Review: The Revolution Will Not Be Improvised

The Revolution Will Not Be Improvised

King's Bunker, 8pm, until Sat 17 Nov

This show was by the Impronauts, a Cambridge comedy group that improvises musicals. Each night of this show will therefore be unique, as each night the narrator, after getting the show started with a hilarious revolutionary/gangster introduction, asks the audience to supply the key plot points for the show they will watch. The entire show, including the songs, characters and setting is then improvised on the spot. There are no props or costumes, and scenery is provided only be the cast describing ‘scene endowments'. The night I was there the audience demanded a show about rebel dentists fighting for dinosaurs, against tyrants whose secret weapon was celery. The resultant show was every bit as surreal and ludicrous as one would expect.

I was very impressed with how well the actors and narrator managed to cope with the bizarre plotline they were handed and by the sheer hilarity of the show they produced; I was honestly in stitches for practically the entire hour. The actors were all exceedingly funny, skilfully exploiting the absurdity of the plot and keeping the audience laughing with endless one-liners and dreadful puns. However, having said that, it must be noted that the plotline was quite incoherent and endlessly self-contradictory; for example, the evil villains couldn't quite decide whether they wanted to enslave dinosaurs in order to keep them all to themselves, or in order to create an exclusive tourist attraction, or in order to form an army with which to take over the world. Furthermore, there were points in the show when the actors were obviously struggling to find something to say. These struggles were not at all helped by the narrator, who gleefully sounded his horn every time he was dissatisfied with the actors' choice of lines in order to demand a rerun. Whilst the effect of this was sometimes hilarious, forcing actors to quickly backtrack and come up with ever sillier suggestions, it sometimes just left the actors obviously at a loss for words, which spoilt the flow of the show a little.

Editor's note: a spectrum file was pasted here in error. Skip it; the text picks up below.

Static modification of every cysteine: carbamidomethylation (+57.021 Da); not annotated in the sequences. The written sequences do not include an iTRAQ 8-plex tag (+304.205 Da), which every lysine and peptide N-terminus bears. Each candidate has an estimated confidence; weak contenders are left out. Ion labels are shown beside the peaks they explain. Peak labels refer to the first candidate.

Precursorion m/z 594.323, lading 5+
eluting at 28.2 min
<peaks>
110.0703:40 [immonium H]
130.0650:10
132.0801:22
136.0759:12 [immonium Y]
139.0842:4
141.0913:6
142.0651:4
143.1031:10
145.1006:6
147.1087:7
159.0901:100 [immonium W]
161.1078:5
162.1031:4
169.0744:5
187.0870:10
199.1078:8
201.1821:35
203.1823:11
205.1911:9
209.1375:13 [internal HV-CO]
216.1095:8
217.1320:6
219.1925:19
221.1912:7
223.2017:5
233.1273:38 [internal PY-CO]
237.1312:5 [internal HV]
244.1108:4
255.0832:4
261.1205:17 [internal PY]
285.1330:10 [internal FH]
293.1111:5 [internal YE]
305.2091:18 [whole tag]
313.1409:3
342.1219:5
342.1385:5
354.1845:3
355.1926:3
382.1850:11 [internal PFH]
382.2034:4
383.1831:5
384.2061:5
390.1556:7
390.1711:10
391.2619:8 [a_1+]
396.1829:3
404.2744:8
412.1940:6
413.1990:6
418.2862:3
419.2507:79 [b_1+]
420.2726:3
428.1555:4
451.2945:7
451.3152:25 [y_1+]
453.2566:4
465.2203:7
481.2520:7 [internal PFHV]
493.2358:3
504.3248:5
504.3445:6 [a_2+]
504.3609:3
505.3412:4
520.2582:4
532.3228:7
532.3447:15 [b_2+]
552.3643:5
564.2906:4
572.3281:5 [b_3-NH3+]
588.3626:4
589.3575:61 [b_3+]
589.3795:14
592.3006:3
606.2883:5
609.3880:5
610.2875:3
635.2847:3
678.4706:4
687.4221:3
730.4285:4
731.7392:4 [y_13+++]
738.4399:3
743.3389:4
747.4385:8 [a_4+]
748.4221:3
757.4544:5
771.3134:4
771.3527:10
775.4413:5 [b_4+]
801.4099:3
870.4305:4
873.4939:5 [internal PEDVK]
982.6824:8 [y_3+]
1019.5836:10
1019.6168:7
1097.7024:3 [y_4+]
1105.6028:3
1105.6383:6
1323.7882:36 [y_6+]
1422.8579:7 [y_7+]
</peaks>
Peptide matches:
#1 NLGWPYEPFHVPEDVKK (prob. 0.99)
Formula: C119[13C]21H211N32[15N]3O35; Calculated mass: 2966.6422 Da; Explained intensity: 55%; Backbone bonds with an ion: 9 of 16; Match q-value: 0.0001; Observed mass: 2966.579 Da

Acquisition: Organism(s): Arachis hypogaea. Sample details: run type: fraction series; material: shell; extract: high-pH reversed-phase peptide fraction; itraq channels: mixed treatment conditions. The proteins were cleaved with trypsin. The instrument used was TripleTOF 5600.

The songs in this show were also somewhat of a mixed blessing. The lyrics were great, with the actors coming up with hilarious rhymes that tied into the plot beautifully, not all the cast had particularly good or strong voices, and so some of the solos were quite weak.

Overall this show was hilarious and very impressive. I would thoroughly recommend going; frankly I'd love to go again just to see what story they manage to cook up next!

Martha Fromson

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